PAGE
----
[Editor's Note: This is the fourth installment of a new series that looks at the global investing outlook for 2009.]
By Martin Hutchinson
Money Morning/The Money Map Report
Japan has been an infuriating country for U.S. investors for almost 20 years now, since its benchmark Nikkei 225 index hit its trading high of 38,957 in late December 1989. The market then dropped steadily to a third of its peak value by the end of 1998, zoomed back up to 20,000 in March 2000, fell to a low of 7,600 in March 2003, and then recovered to 17,600 in June 2007.
Now, however, it has swooned to 8,695, infuriating global investors. And there's two ways to look at it.
You can regard it as hopeless case, a market stuck in permanent recession.
Or you can look at the money investors made in 1998-2000 and 2003-2007 and say: "It's down close to 8,000 again, lads. Time to pile in!"
On the whole, I'm inclined to the second view.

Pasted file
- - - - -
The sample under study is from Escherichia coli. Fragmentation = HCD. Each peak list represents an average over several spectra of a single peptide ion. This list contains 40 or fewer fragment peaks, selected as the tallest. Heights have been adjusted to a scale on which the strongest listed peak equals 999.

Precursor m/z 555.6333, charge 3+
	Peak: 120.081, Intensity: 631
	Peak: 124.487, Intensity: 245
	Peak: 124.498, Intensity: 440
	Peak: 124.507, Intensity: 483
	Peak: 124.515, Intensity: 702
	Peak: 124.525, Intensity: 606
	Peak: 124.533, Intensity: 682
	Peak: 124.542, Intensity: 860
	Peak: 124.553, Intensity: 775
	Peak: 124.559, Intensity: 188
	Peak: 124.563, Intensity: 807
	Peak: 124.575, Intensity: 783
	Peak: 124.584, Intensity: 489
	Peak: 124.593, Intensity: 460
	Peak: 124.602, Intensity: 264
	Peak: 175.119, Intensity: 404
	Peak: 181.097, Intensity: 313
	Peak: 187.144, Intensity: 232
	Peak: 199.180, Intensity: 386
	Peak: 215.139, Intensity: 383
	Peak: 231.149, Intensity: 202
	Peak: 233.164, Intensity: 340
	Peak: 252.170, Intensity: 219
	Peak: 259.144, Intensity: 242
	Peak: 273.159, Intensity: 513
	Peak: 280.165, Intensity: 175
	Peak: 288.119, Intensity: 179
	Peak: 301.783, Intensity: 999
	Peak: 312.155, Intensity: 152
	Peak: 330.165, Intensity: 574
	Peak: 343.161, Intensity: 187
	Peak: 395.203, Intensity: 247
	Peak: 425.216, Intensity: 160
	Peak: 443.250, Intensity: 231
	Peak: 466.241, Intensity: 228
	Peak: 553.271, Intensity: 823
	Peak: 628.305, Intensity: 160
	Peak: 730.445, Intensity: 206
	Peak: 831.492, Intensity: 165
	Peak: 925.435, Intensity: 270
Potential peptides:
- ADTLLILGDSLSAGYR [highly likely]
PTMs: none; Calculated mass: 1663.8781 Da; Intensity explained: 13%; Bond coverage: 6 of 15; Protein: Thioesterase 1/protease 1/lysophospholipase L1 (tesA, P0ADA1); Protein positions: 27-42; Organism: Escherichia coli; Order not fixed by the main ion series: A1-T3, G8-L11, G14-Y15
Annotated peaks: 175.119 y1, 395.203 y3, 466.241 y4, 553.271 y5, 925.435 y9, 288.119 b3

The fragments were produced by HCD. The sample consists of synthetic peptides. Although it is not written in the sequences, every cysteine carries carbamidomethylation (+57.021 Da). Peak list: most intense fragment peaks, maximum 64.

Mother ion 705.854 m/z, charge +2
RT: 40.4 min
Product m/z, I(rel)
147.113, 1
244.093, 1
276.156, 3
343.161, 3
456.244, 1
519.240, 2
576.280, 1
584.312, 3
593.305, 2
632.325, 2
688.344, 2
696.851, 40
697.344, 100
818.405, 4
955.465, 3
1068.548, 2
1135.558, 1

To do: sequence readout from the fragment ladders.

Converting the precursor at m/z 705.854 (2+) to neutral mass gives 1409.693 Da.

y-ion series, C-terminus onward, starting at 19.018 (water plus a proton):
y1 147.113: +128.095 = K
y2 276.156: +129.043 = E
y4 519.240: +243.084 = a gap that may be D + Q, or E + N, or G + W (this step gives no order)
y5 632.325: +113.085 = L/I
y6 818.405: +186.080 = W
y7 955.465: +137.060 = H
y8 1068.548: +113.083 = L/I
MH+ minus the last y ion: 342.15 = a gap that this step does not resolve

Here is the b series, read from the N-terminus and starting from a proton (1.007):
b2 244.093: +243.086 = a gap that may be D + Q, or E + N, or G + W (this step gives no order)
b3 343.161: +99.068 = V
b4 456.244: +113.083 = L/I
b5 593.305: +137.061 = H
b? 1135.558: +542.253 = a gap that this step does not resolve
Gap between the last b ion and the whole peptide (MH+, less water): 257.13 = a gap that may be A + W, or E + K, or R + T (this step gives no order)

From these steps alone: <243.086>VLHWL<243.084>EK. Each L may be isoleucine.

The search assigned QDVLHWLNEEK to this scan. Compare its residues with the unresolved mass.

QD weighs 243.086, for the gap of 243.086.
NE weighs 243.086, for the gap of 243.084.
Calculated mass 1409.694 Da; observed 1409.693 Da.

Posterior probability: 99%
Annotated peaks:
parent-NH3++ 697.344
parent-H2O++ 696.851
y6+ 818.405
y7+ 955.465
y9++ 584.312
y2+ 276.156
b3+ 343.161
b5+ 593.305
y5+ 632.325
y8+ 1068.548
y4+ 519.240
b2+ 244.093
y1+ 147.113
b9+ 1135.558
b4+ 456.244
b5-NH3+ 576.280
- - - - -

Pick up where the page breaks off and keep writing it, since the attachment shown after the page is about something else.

Japan made a number of mistakes in the 1990s – most notably in allowing its public sector to grow so much that it delayed the recovery from the inevitable downturn brought on by the huge Japanese stock market and real state bubbles of 1985-1990.
However, the Japanese economy's productivity hasn't stopped growing: According to world's second-largest economy grew at an average annual rate of 2.0% from 1990 to 2007, outstripping the U.S. productivity growth rate of 1.8%, and the 1.6% rate of Germany, for instance. Thus, Japan's economy retains considerable dynamism, and being almost two decades from its bubble excesses, has worked the bad debts and overvaluations out of its system., the
One factor that tends in the opposite direction is the September ascent to power of new Japanese Prime Minister Taro Aso.